Also in 2012, Talbot County spent 60% less on their county detention facility than Queen Anne's County did; I wonder if the warden of the Queen Anne's County jail in Centreville could afford a 60% reduction in manpower?

Queen Anne's County spends ten million dollars a year more on education than Talbot does, proof positive that more kids in school equals bigger government budgets and higher taxes. But fewer kids isn't the only reason for the lower cost of education, because while Talbot offers new teachers comparatively high salaries, as teachers gain experience and tenure, they find that their salaries do not keep up with other counties across the state. This means that the longer a teacher works in Talbot County, the less he/she will make comparatively over time. 

In 2012, Queen Anne's County had more than twice the budget for roads maintenance as Talbot County, and any of the five Queen Anne's Commissioners would tell you that is still a woefully inadequate sum. In fact, Queen Anne's County has stopped removing roadkill from the side of the roads, so insufficient is our budget.  Sticking with public works, Talbot spent only 25% of the Queen Anne's County budget for solid waste; and yet people have complained to no end that our county transfer stations are not open frequently enough, imagine if they were closed 75% more of the time than they already are! People would wind up dumping their trash on the roads, but there would be no road maintenance to clean it up.

So as you can see, the case for Talbot's low taxes is quite clear, and it has virtually nothing to do with Big Box retail, or even revenue of any kind. As a very well placed contact in Talbot County told me during the research for this piece, "the impact of Big Box retail on Talbot County's budget and taxes is marginal." To imply that Queen Anne's County, by attempting to attract Big Box development, could somehow replicate Talbot County's tax rates is a baldfaced lie. It is a bastardization of the truth that deserves ridicule, because it seeks to misinform the public for the benefit of a few very interested stakeholders.

What the story of Talbot County actually tells us, is that if we want to have the lowest tax rate in the state, we should kick 10,000 people out, and reduce by nearly half the level of all our government services.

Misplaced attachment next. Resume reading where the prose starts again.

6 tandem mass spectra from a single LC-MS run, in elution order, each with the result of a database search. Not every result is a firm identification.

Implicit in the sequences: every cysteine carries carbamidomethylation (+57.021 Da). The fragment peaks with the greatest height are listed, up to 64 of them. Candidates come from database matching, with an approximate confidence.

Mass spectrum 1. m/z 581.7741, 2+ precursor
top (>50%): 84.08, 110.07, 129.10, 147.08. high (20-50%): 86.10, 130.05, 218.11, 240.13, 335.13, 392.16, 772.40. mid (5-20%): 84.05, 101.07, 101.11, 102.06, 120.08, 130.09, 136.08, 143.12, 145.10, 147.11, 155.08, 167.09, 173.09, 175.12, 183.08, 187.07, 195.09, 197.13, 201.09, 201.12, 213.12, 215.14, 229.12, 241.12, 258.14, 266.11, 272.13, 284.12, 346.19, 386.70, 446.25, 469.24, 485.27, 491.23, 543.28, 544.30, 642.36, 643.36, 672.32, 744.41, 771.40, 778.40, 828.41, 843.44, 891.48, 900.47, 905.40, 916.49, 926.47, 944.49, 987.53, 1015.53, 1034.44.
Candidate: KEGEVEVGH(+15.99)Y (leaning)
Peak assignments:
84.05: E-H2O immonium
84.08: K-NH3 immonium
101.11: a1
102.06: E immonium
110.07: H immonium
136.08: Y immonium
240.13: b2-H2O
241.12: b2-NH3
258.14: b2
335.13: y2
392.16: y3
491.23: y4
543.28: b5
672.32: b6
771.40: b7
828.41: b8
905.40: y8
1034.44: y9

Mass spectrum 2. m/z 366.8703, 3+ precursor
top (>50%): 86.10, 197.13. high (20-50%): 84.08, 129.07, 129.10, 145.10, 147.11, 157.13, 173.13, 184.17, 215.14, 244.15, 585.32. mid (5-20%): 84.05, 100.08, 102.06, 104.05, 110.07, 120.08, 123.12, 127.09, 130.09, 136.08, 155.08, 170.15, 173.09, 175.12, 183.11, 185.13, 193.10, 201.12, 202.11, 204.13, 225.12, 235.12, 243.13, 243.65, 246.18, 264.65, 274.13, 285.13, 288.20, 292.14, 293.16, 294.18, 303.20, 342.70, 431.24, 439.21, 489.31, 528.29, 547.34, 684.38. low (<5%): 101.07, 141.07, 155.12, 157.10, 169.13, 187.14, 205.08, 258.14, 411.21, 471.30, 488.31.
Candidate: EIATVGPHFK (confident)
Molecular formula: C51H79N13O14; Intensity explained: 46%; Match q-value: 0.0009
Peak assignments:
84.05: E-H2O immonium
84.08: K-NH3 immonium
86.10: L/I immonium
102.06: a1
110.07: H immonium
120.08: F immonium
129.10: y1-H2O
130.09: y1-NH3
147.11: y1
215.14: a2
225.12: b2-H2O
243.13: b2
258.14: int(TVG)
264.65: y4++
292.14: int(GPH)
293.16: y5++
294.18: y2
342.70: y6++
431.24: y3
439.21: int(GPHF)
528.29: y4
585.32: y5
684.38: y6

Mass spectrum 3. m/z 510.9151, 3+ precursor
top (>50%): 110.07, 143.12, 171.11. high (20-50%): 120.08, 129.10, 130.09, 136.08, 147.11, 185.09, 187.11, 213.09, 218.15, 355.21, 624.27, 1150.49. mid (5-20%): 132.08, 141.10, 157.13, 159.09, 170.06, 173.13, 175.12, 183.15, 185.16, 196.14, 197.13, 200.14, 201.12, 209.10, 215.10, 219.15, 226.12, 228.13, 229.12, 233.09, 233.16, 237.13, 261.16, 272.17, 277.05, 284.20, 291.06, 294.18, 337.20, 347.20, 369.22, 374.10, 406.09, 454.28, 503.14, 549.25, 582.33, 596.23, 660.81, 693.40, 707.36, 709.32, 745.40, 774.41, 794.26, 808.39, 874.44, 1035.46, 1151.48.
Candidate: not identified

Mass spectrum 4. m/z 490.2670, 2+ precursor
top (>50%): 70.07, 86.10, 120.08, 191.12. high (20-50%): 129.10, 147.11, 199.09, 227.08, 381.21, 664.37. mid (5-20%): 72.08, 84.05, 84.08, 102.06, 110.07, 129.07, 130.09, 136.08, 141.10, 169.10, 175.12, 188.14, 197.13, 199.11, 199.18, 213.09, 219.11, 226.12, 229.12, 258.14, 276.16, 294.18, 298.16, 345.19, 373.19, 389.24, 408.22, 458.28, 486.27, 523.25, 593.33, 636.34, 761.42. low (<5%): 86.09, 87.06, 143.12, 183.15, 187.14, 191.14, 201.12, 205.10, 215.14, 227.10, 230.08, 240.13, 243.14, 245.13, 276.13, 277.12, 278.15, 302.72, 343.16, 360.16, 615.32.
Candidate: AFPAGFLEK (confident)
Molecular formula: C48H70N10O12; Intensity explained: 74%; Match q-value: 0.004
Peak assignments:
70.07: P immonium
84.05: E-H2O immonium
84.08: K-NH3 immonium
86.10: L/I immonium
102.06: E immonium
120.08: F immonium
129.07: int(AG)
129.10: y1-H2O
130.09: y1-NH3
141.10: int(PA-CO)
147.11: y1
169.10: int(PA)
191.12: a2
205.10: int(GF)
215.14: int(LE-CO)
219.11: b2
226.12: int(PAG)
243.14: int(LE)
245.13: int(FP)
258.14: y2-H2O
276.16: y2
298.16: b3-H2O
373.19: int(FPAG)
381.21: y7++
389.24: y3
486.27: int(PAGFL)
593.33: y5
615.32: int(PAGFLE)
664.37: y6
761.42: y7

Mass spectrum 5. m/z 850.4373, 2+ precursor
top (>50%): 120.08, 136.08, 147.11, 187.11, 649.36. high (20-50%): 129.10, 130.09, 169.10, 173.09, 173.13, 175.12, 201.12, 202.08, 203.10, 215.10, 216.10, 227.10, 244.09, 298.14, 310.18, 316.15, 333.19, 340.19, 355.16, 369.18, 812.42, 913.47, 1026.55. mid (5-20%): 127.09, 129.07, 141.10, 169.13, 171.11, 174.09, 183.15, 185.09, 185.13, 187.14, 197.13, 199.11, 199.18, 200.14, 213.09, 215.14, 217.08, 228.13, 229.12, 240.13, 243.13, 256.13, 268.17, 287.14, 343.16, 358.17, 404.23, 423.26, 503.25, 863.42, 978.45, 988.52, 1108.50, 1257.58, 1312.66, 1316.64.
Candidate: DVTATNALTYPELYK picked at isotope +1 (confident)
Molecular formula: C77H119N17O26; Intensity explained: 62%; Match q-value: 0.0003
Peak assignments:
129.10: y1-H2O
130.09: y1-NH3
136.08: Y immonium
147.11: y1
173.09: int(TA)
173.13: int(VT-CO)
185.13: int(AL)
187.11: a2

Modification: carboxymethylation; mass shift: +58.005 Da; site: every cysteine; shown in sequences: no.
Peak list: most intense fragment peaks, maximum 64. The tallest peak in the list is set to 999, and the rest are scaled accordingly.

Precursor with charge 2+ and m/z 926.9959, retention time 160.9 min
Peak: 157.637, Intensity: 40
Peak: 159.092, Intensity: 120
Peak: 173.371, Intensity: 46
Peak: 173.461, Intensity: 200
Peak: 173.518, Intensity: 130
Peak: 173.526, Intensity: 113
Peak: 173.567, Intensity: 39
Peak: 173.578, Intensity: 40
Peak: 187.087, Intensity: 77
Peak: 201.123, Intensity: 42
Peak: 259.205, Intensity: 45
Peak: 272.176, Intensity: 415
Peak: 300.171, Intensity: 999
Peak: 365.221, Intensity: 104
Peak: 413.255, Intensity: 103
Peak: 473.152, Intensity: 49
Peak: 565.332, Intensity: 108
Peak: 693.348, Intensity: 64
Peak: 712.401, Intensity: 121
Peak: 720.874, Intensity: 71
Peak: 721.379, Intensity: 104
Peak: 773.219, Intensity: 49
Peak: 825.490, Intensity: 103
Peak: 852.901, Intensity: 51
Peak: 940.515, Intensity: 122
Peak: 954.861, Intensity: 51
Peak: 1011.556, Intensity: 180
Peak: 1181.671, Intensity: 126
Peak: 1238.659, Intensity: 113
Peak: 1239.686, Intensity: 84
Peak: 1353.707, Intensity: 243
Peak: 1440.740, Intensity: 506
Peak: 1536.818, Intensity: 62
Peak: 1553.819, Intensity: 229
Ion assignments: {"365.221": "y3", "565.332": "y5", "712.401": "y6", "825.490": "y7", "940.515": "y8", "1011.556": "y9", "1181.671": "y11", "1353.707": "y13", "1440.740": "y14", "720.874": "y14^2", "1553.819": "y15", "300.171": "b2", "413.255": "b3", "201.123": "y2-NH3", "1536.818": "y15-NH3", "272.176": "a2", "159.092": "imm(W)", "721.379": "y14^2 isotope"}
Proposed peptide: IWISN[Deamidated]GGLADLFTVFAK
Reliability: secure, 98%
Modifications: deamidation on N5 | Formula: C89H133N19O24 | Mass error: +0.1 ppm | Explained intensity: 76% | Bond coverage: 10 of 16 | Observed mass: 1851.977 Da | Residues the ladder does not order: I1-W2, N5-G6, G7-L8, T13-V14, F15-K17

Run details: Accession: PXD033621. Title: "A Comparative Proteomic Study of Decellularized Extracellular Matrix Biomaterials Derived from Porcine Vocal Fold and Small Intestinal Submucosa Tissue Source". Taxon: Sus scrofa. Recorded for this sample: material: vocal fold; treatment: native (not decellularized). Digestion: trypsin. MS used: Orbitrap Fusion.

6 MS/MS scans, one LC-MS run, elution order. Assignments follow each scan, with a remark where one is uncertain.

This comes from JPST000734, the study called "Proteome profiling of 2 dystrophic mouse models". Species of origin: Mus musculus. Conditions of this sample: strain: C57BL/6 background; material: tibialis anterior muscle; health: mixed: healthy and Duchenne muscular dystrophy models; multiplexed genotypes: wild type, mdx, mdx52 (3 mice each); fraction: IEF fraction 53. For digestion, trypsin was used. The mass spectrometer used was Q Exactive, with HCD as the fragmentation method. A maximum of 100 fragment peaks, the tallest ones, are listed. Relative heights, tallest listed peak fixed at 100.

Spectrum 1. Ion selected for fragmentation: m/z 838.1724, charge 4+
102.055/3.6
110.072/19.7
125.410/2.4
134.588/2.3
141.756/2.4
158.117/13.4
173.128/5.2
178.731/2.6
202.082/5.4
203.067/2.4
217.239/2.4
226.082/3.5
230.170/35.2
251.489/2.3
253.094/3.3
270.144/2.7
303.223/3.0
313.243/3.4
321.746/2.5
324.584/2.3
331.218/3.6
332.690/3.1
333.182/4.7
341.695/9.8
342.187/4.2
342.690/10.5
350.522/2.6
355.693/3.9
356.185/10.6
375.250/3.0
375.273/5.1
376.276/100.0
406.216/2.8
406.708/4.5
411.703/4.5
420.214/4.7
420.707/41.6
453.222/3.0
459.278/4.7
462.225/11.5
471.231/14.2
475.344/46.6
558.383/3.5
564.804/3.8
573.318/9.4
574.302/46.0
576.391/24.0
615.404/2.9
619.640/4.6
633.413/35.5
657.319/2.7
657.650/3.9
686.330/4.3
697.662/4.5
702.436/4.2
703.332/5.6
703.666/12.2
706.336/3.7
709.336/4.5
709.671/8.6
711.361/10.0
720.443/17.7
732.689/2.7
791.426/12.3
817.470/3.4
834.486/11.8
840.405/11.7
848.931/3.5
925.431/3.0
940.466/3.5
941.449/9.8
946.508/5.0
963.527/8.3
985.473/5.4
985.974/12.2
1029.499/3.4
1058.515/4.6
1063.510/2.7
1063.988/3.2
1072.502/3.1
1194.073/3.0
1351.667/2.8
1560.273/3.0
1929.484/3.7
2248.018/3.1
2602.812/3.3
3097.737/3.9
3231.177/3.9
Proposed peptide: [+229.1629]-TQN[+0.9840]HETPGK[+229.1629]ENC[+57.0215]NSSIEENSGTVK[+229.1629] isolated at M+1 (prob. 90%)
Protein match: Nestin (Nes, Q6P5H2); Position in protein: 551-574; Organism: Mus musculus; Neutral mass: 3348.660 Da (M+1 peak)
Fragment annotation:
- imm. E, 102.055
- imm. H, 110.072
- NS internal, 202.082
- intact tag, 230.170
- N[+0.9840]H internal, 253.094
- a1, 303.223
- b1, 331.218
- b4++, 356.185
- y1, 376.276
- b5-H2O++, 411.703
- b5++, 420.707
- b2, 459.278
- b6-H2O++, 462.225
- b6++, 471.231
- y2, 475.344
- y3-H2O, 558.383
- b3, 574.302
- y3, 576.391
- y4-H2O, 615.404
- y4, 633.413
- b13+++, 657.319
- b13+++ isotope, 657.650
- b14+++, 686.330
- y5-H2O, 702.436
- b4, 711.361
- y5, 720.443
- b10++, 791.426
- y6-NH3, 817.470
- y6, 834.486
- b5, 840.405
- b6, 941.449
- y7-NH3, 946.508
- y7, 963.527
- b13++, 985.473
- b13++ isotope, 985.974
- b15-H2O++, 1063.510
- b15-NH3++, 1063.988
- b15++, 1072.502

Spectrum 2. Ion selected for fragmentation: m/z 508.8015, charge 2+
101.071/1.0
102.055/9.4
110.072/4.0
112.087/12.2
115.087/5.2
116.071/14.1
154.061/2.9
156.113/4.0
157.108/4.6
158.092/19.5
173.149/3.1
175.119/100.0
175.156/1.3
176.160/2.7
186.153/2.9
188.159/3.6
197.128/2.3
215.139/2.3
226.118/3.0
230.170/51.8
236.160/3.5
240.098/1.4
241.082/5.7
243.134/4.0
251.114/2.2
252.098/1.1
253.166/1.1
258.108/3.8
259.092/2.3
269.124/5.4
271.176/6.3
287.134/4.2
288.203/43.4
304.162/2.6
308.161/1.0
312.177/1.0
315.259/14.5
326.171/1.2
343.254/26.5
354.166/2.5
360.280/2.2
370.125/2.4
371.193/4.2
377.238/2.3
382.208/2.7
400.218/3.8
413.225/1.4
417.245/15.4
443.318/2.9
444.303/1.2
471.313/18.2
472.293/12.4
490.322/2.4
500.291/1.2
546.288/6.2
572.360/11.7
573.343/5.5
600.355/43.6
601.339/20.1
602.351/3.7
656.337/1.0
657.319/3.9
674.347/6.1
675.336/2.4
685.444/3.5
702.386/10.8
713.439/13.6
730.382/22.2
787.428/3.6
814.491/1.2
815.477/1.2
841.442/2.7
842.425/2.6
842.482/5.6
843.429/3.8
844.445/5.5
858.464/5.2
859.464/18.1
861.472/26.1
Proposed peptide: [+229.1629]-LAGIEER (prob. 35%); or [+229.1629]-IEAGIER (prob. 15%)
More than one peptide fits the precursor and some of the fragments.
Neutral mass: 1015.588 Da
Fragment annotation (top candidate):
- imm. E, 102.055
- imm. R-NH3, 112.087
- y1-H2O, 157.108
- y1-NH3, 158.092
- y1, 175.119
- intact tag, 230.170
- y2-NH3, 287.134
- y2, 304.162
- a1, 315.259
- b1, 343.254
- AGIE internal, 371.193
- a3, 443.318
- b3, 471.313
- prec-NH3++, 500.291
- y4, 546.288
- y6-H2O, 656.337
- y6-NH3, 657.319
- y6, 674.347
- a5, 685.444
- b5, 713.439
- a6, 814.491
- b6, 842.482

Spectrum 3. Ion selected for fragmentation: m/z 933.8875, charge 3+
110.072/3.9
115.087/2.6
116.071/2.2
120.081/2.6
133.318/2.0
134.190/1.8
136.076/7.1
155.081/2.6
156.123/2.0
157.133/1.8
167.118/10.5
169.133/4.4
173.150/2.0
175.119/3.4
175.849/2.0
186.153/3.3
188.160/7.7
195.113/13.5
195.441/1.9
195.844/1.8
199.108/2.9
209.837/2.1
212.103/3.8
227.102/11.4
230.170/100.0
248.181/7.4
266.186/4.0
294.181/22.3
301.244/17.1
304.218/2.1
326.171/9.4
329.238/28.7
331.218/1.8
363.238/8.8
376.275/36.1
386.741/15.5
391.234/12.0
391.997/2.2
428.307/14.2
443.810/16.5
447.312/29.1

The math just doesn't add up; join me in voting NO on Question B in Queen Anne's County.

Notes on sources:
-Even with a tax increase in 2012, Queen Anne's County still has the fifth lowest tax rate of any county in the state of Maryland. You can see data for all counties here.      

-People like to talk about the lack of good paying jobs in Queen Anne's County, but as it turns out, Talbot County pays its county employees less across the board, and often much less, than does Queen Anne's. You can see salary data compiled by MACO here.

-You can see the Talbot County budget here.

-and the Queen Anne's County budget here.



Anonymous said...

For some one that sat on the board, The department of emergency service has been cut numerous time over the past 6 years, if you call an ambulance in Trappe you won't really wait there are more paramedic units in talbot than in Queen anne. Queen anne has 4 transport units and on a good day 2 supervisor chase cars. Talbot has 5 transport units and one is stationed in Trappe. Maybe you should do better research. Did you know Queen Anne's has the lowest tax income from commercial tax base in the state?

Steve Kline said...

More does not mean better or quicker; unless you can show that response times in Talbot County are lower than in QAC, I stand by my remark. Everything else in this piece is unassailable, taken right from the budgets of the two counties. The point of this article was to highlight the enormous fallacy that says if we have Big Box in Queen Anne's County, we can have taxes as low as Talbot.

Anonymous said...

Big Boxes sure didn't help Easton much. Their tax rate is 0.52 vs 0.38 for Centreville.